The Life History of Martin Emmet Quinn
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May 9, Friday, 1919 - 305 m. - Slight sea sick in morning. Feeling fine.
May 10, Saturday, 1919 - 228 m. - Fine in morning. Wind raising at noon. Everyone feeding the fish after dinner. Feeling pretty rocky.
May 11, Sunday, 1919 - 207 m. - Heavy sea running all day. Ate a little bite about 2 P.M. from canteen. Feeling tough.
May 12, Monday, 1919 - Heavy sea running all day. Ate a little today from canteen. Feeling a little better.
May 13, Tuesday, 1919 - 208 m. - Heavy sea running. Ate breakfast. Feeling good on guard, 1st relief. Wind changed SW to NW.
May 14, Wednesday, 1919 - 286 m. - Raining. Slight improvement on water.
May 15, Thursday, 1919 - 228 miles - Fine day. Sea calm as could be expected.
May 16, Friday, 1919 - 297 m. - Fine calm day. Rainy in evening.
May 17, Saturday, 1919 - 290 m. - Fine day all day. Very hot. On guard.
May 18, Sunday, 1919 - 316 m. - Fine all day. Little wind and rain in evening.
May 19, Monday, 1919 - 307 m. - Fine day all day. On guard.
May 20, Tuesday, 1919 - 255 m. - Sighted land 5:30 A.M. Docked about 10 A.M. Loaded on train 3 P.M. Left NY 3:15 P.M. Arrived in Camp Dix about 8 P.M.
May 21, Wednesday, 1919 - Went through delouser. Turned in wet equipment.
May 26, Monday, 1919 - Transferred to the 50th inf. causal co.
May 28, Wednesday, 1919 - Left Camp Dix for Camp Russell 11:15 A.M., Philadelphia, Penn. 12:30 P.M., Harrison, Penn. 4:30 P.M., Lewiston, Penn. 6:30 P.M., Altoona, Penn. 9 P.M.
May 29, Thursday, 1919 - Pittsburgh, Penn. about 1 A.M., Mansfield, Ohio 8:25 A.M., Fort Wayne, Indiana 11 A.M., Chicago, Illinois 3 P.M., De Kalb, Ill. 7 P.M., Sterling, Ill. 8:30 P.M. Crossed Mississippi 9 P.M.
May 30, Friday, 1919 - Missouri Valley, Iowa 7 A.M., Omaha, Neb. 8 A.M. - Red Cross. Fremont, Neb. 11 A.M., Columbus, Neb. 12 noon, Kearny, Neb. 2:45 P.M., Sidney, Neb. 7:30 P.M. Arrived in Cheyenne 11 P.M.
May 31, Saturday, 1919 - Left Cheyenne about 9 A.M. for camp. Took exams. Turned in pay book. Signed pay roll and discharge 5:30.
June 1, Sunday, 1919 - Fort D. A. Russell, Wyoming - snowed and blowed most all day.
June 2, Monday, 1919 - Discharged 11 A.M. Left Cheyenne 11:20 P.M.
June 3, Tuesday, 1919 - Arrived in Billings 9 P.M.
June 4, Wednesday, 1919 - Left Billings 8:30 A.M. Arrived in Great Falls 7 P.M.
June 5, Thursday, 1919 - Arrived in Bonners Ferry 1:40 P.M. Had bath and shaved beard. McAnellys had moved. Went to show with Mrs. Chambels and Mrs. McAntre.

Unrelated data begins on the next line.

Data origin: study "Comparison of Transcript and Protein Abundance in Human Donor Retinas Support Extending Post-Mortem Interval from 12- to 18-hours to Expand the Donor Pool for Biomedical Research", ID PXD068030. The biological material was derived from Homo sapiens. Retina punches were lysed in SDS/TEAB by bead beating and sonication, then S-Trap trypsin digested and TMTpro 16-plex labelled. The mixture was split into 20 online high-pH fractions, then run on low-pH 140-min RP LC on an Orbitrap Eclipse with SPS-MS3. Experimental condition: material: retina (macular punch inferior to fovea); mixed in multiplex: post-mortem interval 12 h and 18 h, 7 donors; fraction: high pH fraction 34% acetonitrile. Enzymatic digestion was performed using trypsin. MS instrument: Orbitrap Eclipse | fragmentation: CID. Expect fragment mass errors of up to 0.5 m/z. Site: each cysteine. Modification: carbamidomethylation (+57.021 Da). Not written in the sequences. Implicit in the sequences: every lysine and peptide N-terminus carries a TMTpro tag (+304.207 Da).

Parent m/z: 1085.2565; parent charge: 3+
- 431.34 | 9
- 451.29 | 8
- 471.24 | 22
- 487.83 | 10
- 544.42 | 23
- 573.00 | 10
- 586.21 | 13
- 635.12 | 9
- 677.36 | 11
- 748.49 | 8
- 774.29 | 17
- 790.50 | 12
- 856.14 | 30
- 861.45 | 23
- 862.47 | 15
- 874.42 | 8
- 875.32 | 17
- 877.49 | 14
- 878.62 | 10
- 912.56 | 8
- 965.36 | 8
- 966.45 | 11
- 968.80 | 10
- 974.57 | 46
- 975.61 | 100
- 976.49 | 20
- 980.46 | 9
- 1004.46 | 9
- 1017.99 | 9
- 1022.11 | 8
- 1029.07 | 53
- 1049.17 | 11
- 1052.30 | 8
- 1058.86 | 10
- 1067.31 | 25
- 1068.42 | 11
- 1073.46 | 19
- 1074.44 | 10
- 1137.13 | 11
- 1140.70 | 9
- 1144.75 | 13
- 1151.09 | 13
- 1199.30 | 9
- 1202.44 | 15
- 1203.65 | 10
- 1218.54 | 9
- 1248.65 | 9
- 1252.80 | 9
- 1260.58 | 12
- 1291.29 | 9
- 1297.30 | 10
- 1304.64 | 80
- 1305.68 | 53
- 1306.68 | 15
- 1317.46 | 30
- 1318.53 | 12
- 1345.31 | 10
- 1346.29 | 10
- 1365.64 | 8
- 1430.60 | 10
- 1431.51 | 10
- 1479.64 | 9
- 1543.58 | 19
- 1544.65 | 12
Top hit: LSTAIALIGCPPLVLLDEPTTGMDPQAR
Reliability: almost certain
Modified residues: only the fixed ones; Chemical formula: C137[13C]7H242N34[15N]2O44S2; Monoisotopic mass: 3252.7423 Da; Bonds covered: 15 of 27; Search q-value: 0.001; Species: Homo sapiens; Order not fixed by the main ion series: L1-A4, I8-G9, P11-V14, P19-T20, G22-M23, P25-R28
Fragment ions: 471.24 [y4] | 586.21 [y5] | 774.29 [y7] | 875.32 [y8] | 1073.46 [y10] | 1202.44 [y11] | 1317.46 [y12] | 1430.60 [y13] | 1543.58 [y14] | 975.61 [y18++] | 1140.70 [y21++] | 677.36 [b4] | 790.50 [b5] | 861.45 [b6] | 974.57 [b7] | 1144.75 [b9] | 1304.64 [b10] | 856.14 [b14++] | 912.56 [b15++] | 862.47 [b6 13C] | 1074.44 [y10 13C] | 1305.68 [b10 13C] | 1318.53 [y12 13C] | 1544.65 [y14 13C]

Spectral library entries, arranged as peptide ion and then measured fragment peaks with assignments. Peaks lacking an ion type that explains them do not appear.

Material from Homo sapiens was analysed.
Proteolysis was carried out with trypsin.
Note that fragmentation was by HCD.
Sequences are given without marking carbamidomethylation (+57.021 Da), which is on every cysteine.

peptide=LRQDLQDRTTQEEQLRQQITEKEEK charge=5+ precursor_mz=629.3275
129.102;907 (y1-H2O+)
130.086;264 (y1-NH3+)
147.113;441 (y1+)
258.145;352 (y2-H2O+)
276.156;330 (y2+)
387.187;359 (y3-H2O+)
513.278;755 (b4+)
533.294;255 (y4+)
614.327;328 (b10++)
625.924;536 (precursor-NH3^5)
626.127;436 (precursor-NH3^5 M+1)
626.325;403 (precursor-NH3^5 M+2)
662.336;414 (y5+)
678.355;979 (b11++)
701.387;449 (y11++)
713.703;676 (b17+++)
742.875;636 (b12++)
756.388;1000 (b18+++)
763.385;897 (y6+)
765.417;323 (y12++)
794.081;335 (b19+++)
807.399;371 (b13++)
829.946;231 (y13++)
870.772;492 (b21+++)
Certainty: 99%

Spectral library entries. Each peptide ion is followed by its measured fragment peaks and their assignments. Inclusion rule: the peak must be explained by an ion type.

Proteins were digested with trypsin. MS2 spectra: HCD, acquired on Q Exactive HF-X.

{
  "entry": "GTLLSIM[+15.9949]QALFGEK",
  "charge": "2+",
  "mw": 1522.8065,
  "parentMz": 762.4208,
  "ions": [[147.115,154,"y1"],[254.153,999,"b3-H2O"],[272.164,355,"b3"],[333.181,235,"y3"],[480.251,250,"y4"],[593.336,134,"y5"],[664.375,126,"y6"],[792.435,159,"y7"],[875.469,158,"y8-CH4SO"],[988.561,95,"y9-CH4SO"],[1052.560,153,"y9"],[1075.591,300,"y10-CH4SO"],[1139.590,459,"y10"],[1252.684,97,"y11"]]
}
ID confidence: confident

June 6, Friday, 1919 - Left Bonners Ferry 7 A.M. Arrived in Spokane 11 A.M.
June 9, Tuesday, 1919 - Left Spokane 8:30 A.M.
June 10, Wednesday, 1919 - Arrived in Big Sandy 11 A.M. Back to McAnelly's at noon.
The folks were at the train to meet me. I stayed with them about a month then Frank, Alice, and I went out to Washington to take in the harvest and threshing. After that Alice and Frank went home, and I went to work in an elevator where I worked all winter. Then I went back to Montana. I worked most all summer for the McAnelly's and got ready to start on a place we rented from the Russell's. On June 12, 1920, Alice and I were married in Fort Benton. We had purchased 13 head of cattle, 6 milk cows, and the rest younger stuff, wheat, a sulky, 1 bottom plow, a six foot disk, 6 horses that were not much, and a couple sections of harrow. The house was not much, siding nailed on 2X4s and lined inside with cardboard. It was 20 below beside the bed. Tea kettle froze solid. Chickens all froze their combs. Not many eggs. I had broken out 50 acres of sod, planted to winter wheat. It was a beautiful stand of wheat just beginning to ripen. We were all in town for the Fourth of July. When we got home, there had been a hail storm that had mowed it off and washed it away, so I had to go out in the harvest fields and threshing to earn money to buy seed for the next year. We had to live off the garden, cream from the cows, and eggs from the chickens. That was a hard winter, a lot of snow and cold weather. There were a few cottontails that helped out at times on the meat bill. We had raised six pigs that summer. Sold four and butchered two which we put in the salt house for winter. We stayed on the farm for the first six years then we bought a six cylinder Chevy with a cloth top, and then we drove to Spokane to see the folks. Mack, our first boy, was six years old by that time if I remember right. We had about 3 head of cattle and purchased a half section of federal land which took ten more years to pay for. It had more buildings and a livable house of about five rooms. Had a monarch range that burned oil. I had built a new cow barn. I still milked five or six cows and worked from five in the morning until dark. I never knew what it was to get tired. There was some good years but more bad ones - hot dry winds. By 1946, I had everything paid for, then I could sleep at night and not worry that every car coming down the road was a collector.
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